Is Social Enterprise the “Child Star” of the Sector?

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Damiano Poli /

February 25, 2014;The Guardian

NPQ has lately been working on a set of articles about social enterprises and found this column resonant with some of what we have encountered in our research.

Writing for the Poverty Matters blog at the Guardian, Deborah Doane, the former director of the World Development Movement, calls social entrepreneurs in India “the child star in an otherwise much-maligned space.” She says that “Governments sing their praises, business schools teach their methods and award schemes elevate them to iconic status” even while more traditional nonprofits are trash talked and badgered for their inadequacies. “Social enterprises, however,” she writes, “seem to be beyond critique. Instead of being lumped together with the rest of the development sector, they are hailed as the solution.”

Doane says that hostility towards NGOs (or nonprofits, in our case) is one of the drivers of growth in social entrepreneurship in the south of India, but she writes that most social enterprises are apolitical. “It could also be argued that by pursuing a market-based form of development, social enterprises let governments off the hook… overemphasis on them as the sole solution to poverty eradication risks de-politicizing the development landscape, which is as much about power and social structures as it is about service delivery.”

NPQ has a few additional worries about an overemphasis on social enterprise, but we would love to know what you think.—Ruth McCambridge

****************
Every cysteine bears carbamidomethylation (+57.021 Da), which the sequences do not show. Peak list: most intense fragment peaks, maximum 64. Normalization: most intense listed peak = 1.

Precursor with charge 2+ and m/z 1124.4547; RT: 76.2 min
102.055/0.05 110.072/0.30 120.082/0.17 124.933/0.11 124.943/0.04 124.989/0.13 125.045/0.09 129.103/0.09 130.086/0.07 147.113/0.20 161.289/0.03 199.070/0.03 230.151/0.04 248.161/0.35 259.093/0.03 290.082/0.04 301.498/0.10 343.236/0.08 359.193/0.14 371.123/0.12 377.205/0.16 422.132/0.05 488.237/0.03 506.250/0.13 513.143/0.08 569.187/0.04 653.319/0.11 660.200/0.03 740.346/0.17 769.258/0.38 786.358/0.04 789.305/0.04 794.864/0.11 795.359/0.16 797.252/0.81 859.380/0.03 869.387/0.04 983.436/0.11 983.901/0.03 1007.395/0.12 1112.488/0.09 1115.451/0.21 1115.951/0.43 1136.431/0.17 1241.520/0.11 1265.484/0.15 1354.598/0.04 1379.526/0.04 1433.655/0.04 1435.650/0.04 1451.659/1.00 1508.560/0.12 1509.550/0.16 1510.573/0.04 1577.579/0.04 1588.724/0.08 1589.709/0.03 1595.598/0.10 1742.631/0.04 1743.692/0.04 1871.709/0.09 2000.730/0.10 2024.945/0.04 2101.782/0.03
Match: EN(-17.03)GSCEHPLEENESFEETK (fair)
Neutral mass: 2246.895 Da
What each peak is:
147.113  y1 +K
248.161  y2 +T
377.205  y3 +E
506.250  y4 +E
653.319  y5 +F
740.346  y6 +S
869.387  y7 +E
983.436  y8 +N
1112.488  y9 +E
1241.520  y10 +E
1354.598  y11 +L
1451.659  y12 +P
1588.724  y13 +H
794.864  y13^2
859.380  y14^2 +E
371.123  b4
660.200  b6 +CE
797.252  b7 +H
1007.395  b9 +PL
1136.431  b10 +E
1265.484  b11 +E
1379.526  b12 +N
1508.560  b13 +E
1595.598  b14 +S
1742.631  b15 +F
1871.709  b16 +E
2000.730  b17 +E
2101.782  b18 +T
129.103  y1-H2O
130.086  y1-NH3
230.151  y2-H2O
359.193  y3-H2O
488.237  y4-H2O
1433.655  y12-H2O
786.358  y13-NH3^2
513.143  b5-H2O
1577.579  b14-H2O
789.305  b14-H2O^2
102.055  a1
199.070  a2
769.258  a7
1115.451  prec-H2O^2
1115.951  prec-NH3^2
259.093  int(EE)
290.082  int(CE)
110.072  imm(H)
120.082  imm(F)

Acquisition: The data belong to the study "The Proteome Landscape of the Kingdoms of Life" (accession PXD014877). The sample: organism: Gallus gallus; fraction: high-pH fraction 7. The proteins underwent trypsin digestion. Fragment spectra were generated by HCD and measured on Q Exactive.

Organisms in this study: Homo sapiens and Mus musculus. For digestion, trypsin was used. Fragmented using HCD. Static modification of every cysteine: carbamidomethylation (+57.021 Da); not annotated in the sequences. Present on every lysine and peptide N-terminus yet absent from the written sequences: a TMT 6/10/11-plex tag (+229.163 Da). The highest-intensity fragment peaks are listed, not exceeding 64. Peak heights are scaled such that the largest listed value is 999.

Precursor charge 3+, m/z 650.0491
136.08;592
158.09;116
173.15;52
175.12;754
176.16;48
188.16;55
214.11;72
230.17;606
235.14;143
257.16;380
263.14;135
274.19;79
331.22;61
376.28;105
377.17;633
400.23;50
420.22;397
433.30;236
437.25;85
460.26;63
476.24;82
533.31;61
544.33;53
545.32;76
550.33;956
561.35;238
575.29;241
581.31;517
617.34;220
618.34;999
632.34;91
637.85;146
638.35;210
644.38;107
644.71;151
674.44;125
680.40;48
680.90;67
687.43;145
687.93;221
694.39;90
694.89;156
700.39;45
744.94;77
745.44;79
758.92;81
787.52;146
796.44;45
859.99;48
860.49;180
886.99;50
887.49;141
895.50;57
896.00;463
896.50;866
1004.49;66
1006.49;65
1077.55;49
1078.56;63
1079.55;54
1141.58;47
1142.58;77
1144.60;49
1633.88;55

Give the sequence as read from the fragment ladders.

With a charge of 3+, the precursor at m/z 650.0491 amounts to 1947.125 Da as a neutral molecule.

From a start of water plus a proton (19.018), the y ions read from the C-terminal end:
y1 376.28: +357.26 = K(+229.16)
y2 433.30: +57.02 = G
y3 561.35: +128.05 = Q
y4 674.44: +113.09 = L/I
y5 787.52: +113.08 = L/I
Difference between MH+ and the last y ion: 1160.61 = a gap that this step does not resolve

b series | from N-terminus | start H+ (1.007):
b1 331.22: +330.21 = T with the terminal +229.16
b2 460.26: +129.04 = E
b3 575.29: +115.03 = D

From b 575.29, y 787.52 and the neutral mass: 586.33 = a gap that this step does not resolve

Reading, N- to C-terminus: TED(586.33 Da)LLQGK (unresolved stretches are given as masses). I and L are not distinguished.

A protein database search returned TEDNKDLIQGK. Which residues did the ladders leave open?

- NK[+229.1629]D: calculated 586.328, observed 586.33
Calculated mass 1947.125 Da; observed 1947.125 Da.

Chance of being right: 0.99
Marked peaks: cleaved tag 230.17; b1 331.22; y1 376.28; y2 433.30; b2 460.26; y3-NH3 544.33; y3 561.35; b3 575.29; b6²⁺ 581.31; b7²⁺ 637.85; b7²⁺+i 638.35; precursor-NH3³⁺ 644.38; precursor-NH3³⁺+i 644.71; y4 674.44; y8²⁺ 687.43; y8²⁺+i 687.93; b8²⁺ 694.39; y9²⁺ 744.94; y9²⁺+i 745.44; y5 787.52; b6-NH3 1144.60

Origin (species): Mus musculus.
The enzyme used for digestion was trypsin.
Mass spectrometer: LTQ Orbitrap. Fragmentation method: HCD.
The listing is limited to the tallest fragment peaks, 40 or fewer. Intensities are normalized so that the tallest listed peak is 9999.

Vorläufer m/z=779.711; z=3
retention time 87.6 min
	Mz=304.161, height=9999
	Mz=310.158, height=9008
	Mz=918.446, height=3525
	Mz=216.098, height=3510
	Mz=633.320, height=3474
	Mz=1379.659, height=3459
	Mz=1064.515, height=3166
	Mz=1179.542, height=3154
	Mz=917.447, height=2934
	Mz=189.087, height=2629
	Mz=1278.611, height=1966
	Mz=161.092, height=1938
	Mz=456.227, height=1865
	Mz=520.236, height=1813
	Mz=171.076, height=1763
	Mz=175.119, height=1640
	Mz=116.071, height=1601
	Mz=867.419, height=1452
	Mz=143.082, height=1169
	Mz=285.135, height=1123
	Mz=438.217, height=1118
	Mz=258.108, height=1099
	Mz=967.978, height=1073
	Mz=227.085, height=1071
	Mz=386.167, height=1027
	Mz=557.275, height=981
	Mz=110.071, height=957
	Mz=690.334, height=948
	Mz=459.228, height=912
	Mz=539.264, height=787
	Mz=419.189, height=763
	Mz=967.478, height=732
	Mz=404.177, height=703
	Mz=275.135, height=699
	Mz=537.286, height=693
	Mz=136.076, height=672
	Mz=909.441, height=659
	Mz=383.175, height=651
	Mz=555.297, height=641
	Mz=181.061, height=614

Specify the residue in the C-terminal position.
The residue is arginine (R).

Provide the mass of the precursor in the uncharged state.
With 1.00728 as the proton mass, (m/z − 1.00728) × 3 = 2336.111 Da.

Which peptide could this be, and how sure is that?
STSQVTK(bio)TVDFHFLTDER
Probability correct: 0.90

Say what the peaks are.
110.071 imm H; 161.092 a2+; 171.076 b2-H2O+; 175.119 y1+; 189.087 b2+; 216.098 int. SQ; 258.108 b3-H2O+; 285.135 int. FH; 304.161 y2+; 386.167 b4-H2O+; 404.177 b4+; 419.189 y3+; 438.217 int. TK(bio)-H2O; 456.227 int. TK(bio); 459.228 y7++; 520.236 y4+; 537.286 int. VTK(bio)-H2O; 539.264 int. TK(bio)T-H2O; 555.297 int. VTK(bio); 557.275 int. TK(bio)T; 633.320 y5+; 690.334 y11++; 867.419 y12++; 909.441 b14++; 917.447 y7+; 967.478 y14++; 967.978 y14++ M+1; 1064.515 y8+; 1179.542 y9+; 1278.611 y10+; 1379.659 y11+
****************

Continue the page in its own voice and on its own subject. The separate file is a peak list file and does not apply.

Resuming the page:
• SoonToBeMBA

    Can you better define the differences between non-profit and social enterprise for this context? I think one of the interesting things in my understanding of the field is that both do similar things, but one has a shiny coat of paint whereas the other has had to fight years of weathering.

  • Ruth McCambridge

    I so agree – more on this in our next edition of the magazine!

  • John Godfrey

    In the Indian context the difference often, though not exclusively, seems to distinguish local initiatives founded to meet local needs vs. international charities that are seen as bureaucratic and out of touch with local realities. The funding of social enterprise in India, by and large, continues to be philanthropic and mostly from within India. This holds even when there are elements of revenue generation and the goal is self-sustanability. . The reality is that definition of social enterprise, social investment and social entrepreneurs is as inexact and fluid anywhere in the world